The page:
Celiac disease, an immune system reaction to gluten in the diet, is at least four times as common today as it was 50 years ago, according to findings of a Mayo Clinic study published this month in the journal Gastroenterology. Lack of awareness of celiac could be contributing to a delay of up to 11 years in diagnosis of adults in North America (http://goo.gl/sy778).
The study also found that subjects who unknowingly had celiac disease were nearly four times as likely as celiac-free subjects to have died during the 45 years of follow-up.
In the video files below, Joseph Murray, M.D., the Mayo Clinic gastroenterologist who led the study, describes the study findings and provides background on the disease, its symptoms and treatment.
ClevelandClinic, October 11, 2010: Celiac disease is when the body doesn't tolerate gluten very well - the protein found in wheat, barley and rye. When people with celiac disease eat gluten it damages the small instestines. Symptoms are gas, bloating, indigestion, fatigue, and headaches. This disease is diagnosed by a blood test.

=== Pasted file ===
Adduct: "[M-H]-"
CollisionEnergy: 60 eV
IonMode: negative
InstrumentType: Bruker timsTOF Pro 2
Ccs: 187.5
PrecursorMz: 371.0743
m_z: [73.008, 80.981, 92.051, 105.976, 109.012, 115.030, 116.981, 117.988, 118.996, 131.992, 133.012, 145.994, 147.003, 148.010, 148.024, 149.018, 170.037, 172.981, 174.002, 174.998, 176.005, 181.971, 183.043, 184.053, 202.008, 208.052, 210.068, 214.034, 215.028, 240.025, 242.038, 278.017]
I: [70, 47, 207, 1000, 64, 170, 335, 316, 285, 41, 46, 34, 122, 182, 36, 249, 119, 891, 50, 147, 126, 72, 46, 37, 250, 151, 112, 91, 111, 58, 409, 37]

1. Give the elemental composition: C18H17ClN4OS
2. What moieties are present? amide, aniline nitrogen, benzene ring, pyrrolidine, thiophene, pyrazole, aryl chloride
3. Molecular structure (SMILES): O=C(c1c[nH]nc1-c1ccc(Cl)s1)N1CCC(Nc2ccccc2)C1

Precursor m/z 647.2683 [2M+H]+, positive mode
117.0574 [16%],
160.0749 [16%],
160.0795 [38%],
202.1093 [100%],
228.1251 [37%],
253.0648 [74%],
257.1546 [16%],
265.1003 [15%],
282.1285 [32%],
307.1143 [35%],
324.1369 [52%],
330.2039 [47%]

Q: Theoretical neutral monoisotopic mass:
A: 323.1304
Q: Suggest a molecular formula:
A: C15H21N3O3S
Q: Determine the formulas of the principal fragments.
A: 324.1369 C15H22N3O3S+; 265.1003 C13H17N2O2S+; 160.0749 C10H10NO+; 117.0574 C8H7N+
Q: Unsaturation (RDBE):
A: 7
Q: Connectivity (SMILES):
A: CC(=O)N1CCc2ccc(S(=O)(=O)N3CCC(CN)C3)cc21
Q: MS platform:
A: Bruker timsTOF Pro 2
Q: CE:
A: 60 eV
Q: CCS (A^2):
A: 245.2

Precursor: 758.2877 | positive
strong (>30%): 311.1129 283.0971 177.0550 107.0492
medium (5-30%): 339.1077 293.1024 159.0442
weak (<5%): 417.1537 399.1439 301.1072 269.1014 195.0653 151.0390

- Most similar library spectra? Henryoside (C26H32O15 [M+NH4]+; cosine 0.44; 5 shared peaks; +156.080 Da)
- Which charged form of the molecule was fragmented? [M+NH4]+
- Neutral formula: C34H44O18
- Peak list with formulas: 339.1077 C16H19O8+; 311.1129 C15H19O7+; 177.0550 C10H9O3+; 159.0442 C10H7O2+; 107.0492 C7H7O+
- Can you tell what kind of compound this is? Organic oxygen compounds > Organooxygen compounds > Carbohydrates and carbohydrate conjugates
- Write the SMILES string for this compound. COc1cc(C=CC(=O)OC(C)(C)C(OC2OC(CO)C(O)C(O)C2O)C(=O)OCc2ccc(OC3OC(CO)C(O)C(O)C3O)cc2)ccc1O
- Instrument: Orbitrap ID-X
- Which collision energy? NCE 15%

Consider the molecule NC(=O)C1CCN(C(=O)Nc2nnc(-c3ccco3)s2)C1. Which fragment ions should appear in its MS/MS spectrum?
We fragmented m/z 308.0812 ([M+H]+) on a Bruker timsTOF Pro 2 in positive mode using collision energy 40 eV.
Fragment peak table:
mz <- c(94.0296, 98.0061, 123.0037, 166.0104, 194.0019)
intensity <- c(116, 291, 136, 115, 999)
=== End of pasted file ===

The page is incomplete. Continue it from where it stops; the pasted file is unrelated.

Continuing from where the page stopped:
New classification is being proposed for gluten-related disorders: celiac disease; dermatitis herpetiformis; gluten ataxia; wheat allergy; gluten sensitivity. WSJ, 2012.
Recent studies support the existence of the new condition nonceliac gluten sensitivity which is defined as symptoms with negative celiac antibodies and biopsy (http://goo.gl/57IlB).
Celiac disease confers a 1.6-fold increased risk of asthma, JACI 2011, http://goo.gl/dhxKX
Celiac Disease: Small bowel biopsy remains the gold standard for diagnosis, gluten-free diet the only treatment option. Medscape, 2011.
Think Like a Doctor - The Right Test Solved the Mystery - Celiac Disease http://goo.gl/XagL3 - NYTimes published actual patient records online.
Lack of awareness of celiac could be contributing to a delay of up to 11 years in diagnosis of adults in North America, http://goo.gl/sy778
Dr. Guandalini, a renowned UChicago celiac disease expert, answers patient questions on YouTube http://goo.gl/QADXY